Once we finished with the lawyer we began to finalize the name for our baby. Since we knew it was going to be a girl, we decided her name was going to be Zoe.

The first of December she started calling at the strangest times. I received a telephone call from her at 5am because she couldn't sleep. Not realizing that other people would be sleeping. It took me 45 minutes to interrupt her enough for me to say anything to get her off the phone.

It was shortly after this that the wife and I began to find ways of not talking with her as often. We were slowly becoming the replacements for her current family and we didn't want her to be our 2nd child. Sadly, the only way we could cut communications was to stop answering the phone when she called. Not the best solution in the world, but it was the only way for our marriage to survive.

We began to talk to our doctor about these things, when we mentioned the 5am phone call the look of terror on her face worried me. She began to explain the problems we were going to have separating BM from our lives after we had the baby. She was concerned that she would become obsessed with us and we would never be able to have a life without her.

We talked to BM about what was going to happen after the baby, about visitation, visits, family, names, etc. She seemed to be accepting of it and started backing off on calling 20x a day.

Shortly before this, the wife was able to get her her job back at Subway as a favour from her best friend and manager. This gave her something to do with her time and got her out of the house.

Little did we know, that this would help us see the issue first hand.

First week of December: BM went to get a mani & pedi from the salon next to Subway. She was there for about 5 hours, she spent a good amount of time in the backroom closet on the phone writing the name of the baby over and over and over again on a piece of paper. the wife and her boss went to collect her from the store around 930 as they were receiving complaints from customers. When they found her she was asleep in the chair after her pedi. They brought her home and had a discussion with her mom about keeping an eye on her because something wasn't clicking. A few days earlier she was screwing up orders and giving away food because she thought she was the assistant manager.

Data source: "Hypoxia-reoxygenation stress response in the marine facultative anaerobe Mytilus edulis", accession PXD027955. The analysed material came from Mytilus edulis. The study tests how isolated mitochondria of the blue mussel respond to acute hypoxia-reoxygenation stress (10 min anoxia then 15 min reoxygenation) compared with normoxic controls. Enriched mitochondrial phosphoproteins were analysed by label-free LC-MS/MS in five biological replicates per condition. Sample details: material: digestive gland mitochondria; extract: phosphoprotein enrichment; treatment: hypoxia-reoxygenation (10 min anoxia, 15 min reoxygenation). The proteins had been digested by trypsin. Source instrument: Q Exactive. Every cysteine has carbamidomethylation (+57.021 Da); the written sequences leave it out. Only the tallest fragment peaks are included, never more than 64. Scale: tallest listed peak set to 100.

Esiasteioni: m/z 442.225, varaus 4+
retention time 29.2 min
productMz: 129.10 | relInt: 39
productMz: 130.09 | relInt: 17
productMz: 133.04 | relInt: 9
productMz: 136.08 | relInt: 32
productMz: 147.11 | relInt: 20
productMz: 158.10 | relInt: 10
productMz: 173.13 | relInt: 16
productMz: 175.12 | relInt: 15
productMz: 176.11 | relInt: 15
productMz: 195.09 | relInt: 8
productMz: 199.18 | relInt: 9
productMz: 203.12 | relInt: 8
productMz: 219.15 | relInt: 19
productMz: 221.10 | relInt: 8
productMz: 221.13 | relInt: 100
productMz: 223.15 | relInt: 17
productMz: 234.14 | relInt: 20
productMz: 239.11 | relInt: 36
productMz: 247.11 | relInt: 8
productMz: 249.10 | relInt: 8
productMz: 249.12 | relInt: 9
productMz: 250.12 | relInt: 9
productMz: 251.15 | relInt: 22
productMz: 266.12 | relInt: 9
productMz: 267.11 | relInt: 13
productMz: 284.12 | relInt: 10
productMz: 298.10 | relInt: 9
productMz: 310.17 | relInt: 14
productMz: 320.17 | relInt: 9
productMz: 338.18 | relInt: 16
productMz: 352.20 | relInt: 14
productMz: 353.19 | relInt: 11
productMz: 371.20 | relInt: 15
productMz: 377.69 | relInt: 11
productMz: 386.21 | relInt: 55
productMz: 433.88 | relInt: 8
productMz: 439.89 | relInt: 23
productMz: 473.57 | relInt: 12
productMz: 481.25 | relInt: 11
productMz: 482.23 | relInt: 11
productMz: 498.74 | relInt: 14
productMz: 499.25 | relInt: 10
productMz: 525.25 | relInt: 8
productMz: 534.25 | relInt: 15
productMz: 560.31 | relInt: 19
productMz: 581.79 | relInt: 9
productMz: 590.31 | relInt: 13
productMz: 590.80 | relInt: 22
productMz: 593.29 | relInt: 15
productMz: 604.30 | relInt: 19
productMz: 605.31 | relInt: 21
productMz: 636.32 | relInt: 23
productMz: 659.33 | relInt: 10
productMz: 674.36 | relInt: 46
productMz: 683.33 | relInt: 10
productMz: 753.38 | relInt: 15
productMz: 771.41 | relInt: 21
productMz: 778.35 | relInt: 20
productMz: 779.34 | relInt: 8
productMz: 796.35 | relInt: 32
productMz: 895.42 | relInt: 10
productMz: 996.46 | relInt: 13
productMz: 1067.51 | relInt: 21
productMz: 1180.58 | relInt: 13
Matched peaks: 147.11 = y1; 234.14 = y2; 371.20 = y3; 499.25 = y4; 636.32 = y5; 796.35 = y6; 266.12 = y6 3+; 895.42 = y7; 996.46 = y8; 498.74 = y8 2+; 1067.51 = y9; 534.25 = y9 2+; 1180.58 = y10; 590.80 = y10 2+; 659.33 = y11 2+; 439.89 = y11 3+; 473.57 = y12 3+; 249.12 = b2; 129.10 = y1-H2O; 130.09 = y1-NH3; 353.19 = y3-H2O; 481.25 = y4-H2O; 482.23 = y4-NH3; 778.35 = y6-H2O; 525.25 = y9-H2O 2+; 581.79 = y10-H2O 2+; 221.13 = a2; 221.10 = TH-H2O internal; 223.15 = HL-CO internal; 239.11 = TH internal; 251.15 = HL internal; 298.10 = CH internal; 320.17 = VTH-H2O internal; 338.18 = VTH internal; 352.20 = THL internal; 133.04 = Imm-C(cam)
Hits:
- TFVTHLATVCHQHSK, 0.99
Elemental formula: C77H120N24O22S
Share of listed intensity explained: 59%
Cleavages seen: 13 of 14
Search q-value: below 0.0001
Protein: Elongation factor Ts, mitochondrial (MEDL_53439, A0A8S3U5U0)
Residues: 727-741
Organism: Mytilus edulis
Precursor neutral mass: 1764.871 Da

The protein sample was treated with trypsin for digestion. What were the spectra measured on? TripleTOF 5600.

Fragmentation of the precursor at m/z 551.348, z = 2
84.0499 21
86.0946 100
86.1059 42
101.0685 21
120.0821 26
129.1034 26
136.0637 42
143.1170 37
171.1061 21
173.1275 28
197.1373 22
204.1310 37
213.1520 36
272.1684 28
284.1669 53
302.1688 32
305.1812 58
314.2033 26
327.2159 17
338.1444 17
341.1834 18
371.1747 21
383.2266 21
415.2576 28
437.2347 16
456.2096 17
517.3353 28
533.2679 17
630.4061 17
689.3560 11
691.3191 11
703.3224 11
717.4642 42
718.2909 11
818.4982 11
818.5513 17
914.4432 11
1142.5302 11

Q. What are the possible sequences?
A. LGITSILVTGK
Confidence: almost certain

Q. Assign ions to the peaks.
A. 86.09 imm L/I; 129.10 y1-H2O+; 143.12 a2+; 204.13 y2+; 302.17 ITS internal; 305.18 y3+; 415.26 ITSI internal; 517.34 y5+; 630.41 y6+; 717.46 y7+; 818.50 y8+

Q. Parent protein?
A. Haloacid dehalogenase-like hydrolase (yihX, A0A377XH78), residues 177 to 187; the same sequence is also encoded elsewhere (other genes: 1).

After this, she lost her job again as she started to become unreliable and was no longer doing her job. She began to call us at random hours again, but only a few times a week.

Sometime around the 15th of December (could have been a little later), I answered the phone at 3am and discovered, with no surprise that it was her. She was on the phone for less than 30 seconds.

"I'm cold. And I there's some guy looking at me from the closet." Then she hung up.

Around 4pm in the afternoon. the wife received a phone call on her way home from work. From the hospital. The Psyche Ward.

Around 310am, BM was picked up walking on the New Maryland Highway walking into town. She told the paramedics that she got a 'phonecall' from her grandmother and that she was going to Boom! to go dancing before they went on a vacation together. Her grandmother is in her early 70s. When they found her it was shortly after she called us and the person in the closet was someone in their living room window watching her walk down the road.

I'm not sure if they called an ambulance or not, but when they picked her up she was wearing the following:

  • Winter boots.
  • A scarf
  • A sundress

Did I mention that it was THIRTY DEGREES BELOW ZERO!?

That's what she had been walking to town in. She lives out of town, somewhere near Beaver Dam. Which for those needing a point of reference is about a 20-30 minute drive downtown, so it would be about a 3 hour walk.

The wife rushed over to the hospital and went to the Psyche ward. They had called the wife because it was the only number she would give them and because she kept telling the nurses about the baby we were adopting. When she arrived the wife discovered BM was in isolation, being very despondent and restrained. She could not go in to see her, she could only watch her from a monitor in the control room. She had gotten a little violent when she first arrived. (I picture her that day much like my father the last time I saw him in the hospital). Nothing BM was saying was making any sense according to the doctors.

The pregnancy had caused her hormones to become completely unbalanced causing her to have delusions and visions, which caused her episode. This had been happening for a couple of months according to the doctors at the hospital. She had never mentioned anything to us before that day.

That day was the only day they'd share information with the wife, it was 3 days later before her mother bothered to check up and find out where she was. THREE FUCKING DAYS. How does one go about not wondering where their pregnant single daughter is for THREE FUCKING DAYS!?. In those 3 days, her coworker had called the hospital posing as her mother to get some updates. After a while they stopped giving updates over the phone as well.

She spent the better part of the month in the psyche ward. She was on some pretty heavy meds to get her mental condition back in balance. After talking to the nurse we were told that the mother's health was more important than the baby at this point. After a while she came back around and was a bit more like herself. We went to visit her a few times, spoke to her parents a bit as well. Things in her life began to turn around, her parents began to care about her and spent time with her.